Using approximately three miles of mustard yellow thread, Beili Liu has created a light infused second staircase. Stapled across the stairwell at Form/Space Atelier, “Gold Stairs” is installed just above head height. Move in relation to this piece and light glimmers against its intense hue. Descend the steps and the whole zig-zag appears to ripple. The shape of the work itself and the play of light across it compel you to descend the stairs and ascend them again. (Hope for sun when you visit, as the gallery is lit with tall windows, and sunlight performs its own magic on this piece.) Hundreds, thousands of parallel lines will shimmer before your eyes.
Liu has created a lovely way to deconstruct the architecture of a very modestly scaled space and put it back together again. Her seemingly simple, site-specific work offers an idealized view of the gallery’s architecture. With the exhibition space measuring in at thirteen and a half feet wide by ten feet high by more than fifteen feet long, this is no small accomplishment. Stapled into opposite walls at seven feet, two inches above the gallery’s 18 wooden steps, the yellow suspended staircase acts as a delicate wavy mirror.
This is a scrappy gallery space, occupying an entranceway and a stairwell to one door that remains closed, a storage space covered in burlap, and a tiny, dark room that contains a television and a couch. Liu expands that perimeter. Step in off of the street and the first thing you’ll encounter is “Taken,” a tangle of wicker suspended from the ceiling. This loose, looping ball of thin wooden reeds contains half circular curls that repeat themselves over and over, forming an airy near-sphere measuring approximately six feet in diameter. The reed (wicker) has been dyed brown, and is secured in place with a series of glinting, near-invisible lines of monofilament. “Taken” possesses an organic form, but is not intended to move with the draft generated by a passing observer. It’s a complex, open knot that seems very carefully constructed, with one curve mimicking another, first opening one way, and then the opposite. Despite its airiness the work possesses a sizable heft.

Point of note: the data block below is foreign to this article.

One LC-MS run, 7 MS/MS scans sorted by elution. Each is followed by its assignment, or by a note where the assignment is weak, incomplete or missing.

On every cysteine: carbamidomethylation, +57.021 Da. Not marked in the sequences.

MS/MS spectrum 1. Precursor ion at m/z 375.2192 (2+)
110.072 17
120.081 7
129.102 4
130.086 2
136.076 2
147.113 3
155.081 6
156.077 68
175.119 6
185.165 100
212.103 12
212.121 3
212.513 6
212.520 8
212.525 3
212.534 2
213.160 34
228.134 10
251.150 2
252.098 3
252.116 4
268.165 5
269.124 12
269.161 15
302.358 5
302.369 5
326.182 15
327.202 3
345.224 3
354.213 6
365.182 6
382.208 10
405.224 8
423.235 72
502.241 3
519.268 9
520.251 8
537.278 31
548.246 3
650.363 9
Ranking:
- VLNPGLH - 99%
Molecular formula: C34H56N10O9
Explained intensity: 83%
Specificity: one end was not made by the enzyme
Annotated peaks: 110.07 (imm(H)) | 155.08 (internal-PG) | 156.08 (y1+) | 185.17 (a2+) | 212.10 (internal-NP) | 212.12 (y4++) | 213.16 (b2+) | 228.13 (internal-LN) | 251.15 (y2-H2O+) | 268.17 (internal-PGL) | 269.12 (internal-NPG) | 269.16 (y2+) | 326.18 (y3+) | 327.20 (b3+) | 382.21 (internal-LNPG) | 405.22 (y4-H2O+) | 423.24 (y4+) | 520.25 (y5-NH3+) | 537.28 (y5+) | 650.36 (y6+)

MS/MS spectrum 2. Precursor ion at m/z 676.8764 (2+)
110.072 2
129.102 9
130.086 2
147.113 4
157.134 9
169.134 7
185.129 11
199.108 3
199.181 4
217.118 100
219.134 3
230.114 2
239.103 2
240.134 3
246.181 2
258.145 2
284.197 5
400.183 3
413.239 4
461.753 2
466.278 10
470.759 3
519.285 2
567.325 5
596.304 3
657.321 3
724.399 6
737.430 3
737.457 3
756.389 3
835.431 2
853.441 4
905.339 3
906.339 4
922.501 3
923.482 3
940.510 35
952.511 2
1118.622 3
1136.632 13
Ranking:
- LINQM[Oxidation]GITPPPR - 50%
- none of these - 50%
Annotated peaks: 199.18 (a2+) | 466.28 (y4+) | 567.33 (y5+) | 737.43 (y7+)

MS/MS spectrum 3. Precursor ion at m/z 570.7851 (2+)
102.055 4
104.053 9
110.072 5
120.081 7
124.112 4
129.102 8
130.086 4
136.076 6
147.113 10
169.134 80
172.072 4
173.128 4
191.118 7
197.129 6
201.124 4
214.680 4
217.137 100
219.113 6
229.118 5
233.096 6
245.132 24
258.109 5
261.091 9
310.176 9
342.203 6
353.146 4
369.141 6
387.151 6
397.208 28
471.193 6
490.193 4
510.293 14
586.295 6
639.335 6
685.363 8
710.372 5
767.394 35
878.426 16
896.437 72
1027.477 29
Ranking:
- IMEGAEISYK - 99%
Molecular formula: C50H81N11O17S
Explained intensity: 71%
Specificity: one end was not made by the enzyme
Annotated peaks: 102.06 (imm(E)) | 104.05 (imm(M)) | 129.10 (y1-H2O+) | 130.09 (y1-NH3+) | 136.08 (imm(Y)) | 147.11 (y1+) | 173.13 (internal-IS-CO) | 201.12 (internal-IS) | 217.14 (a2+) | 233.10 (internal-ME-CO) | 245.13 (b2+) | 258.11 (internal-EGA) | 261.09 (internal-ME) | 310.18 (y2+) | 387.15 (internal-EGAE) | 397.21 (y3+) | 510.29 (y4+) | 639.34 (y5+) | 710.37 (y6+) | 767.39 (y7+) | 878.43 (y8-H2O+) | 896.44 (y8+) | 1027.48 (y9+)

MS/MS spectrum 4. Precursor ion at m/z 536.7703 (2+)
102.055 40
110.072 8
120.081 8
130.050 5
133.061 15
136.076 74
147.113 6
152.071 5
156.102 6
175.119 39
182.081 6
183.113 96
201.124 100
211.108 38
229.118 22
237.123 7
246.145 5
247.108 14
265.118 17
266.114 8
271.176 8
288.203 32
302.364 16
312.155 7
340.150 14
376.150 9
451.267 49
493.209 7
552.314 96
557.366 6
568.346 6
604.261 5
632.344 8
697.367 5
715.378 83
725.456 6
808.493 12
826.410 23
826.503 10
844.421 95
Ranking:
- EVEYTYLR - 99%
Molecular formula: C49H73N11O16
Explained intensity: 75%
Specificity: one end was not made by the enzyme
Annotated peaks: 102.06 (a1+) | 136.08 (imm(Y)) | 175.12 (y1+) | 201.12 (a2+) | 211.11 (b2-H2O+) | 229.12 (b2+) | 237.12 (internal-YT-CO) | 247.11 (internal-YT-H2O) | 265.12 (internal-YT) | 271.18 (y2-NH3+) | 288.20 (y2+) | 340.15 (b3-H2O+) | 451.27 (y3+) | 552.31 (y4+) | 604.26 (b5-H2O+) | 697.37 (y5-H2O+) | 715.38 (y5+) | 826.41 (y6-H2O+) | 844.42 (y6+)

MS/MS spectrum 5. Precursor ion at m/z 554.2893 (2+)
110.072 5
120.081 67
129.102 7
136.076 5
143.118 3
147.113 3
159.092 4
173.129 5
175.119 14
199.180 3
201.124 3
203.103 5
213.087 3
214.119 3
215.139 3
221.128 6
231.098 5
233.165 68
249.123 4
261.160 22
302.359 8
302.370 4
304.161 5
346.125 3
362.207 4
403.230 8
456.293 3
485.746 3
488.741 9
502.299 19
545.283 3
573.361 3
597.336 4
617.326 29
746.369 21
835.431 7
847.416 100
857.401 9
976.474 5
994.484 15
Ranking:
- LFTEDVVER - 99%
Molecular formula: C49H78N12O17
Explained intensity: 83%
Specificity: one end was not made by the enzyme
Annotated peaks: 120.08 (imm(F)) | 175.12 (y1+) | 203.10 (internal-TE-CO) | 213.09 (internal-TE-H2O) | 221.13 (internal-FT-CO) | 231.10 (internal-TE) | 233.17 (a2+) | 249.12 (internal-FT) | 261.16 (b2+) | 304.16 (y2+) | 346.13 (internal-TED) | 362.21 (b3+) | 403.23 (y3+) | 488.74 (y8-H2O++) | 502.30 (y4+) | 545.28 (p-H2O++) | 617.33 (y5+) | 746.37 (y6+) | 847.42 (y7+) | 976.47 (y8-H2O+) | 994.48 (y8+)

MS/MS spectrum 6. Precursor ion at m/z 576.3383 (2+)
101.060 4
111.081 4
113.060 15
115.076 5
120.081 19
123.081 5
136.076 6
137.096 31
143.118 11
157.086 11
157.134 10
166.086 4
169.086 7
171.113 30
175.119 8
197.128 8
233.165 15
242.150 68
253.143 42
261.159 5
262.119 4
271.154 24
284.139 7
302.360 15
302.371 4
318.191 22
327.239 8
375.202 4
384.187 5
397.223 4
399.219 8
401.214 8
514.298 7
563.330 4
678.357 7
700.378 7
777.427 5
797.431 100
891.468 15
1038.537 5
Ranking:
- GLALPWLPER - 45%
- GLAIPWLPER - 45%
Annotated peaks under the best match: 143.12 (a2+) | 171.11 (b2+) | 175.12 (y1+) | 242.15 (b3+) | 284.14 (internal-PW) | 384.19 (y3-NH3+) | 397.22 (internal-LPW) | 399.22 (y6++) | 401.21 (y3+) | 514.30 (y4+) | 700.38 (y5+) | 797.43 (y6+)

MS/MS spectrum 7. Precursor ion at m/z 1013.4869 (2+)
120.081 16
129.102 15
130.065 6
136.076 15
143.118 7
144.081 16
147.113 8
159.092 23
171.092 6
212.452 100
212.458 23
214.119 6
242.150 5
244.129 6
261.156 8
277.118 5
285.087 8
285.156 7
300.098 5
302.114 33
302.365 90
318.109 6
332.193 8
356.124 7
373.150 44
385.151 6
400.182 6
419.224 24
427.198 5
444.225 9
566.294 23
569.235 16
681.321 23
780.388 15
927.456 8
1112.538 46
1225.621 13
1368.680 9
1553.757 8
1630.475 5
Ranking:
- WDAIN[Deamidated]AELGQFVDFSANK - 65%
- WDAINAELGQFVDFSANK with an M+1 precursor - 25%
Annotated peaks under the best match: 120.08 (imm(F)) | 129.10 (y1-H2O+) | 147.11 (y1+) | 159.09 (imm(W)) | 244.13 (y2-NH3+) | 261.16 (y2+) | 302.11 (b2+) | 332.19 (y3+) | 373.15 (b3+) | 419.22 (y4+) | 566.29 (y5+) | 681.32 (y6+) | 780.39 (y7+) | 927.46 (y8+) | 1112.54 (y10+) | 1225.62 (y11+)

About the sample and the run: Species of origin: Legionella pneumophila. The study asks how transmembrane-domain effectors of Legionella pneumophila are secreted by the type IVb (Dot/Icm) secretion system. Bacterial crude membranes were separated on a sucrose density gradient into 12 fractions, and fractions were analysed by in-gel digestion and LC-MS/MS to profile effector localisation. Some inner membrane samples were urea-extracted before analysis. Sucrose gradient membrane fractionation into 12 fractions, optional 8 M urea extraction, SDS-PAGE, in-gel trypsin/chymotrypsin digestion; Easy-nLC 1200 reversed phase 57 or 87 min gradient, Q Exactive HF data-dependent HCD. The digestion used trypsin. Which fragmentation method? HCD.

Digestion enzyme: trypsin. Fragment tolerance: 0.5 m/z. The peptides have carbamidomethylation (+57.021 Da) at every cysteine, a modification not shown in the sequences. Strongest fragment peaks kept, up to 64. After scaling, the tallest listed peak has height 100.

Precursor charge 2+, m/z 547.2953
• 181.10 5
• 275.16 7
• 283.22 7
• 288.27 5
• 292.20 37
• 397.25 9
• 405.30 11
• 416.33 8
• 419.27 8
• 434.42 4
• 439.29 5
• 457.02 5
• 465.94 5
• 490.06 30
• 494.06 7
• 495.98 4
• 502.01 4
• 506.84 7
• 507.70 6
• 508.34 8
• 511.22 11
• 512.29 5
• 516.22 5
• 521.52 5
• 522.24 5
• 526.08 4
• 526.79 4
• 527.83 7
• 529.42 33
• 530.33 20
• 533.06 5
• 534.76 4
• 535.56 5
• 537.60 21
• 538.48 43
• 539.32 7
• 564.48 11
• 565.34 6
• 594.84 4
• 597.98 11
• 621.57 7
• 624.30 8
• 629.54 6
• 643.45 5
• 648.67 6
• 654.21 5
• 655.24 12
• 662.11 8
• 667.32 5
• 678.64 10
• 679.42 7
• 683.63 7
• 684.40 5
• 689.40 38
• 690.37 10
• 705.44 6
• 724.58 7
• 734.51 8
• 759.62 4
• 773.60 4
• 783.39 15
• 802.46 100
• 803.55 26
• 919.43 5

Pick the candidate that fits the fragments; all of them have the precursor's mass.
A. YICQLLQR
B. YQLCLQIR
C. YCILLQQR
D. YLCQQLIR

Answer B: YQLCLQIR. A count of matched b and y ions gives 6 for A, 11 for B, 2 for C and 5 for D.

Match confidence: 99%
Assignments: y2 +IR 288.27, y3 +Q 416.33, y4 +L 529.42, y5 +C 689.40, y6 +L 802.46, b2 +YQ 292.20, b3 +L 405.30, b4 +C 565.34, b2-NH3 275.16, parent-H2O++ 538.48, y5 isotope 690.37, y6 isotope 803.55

Sited in the room downstairs is a two and a half minute video loop entitled “Burn.” The digital video shows a large cone of incense used to burn a sheet of wax paper. The cone is inserted into the blackened holes it creates, generating a slick of melting wax as the paper disintegrates into flame. Flakes of paper fall as more and more of the paper is allowed to burn. One craves a more intimate look at the materiality of the work, which the other two pieces possess so very much of.
The title of the exhibition, “Extent,” seems to refer to the stretches of thread and lengths of wicker used to assemble the sculptures. It appears in fact to reference the tangible effort put forth to construct these delicate installations. “Golden Stairs” and “Taken” are two thoughtful, well-constructed pieces that illustrate the artist’s ability to occupy an unusual space in a way that invites a physical reaction. Standing next to “Taken,” one sizes it up like another body in the room, while “Golden Stairs” inspires climbing.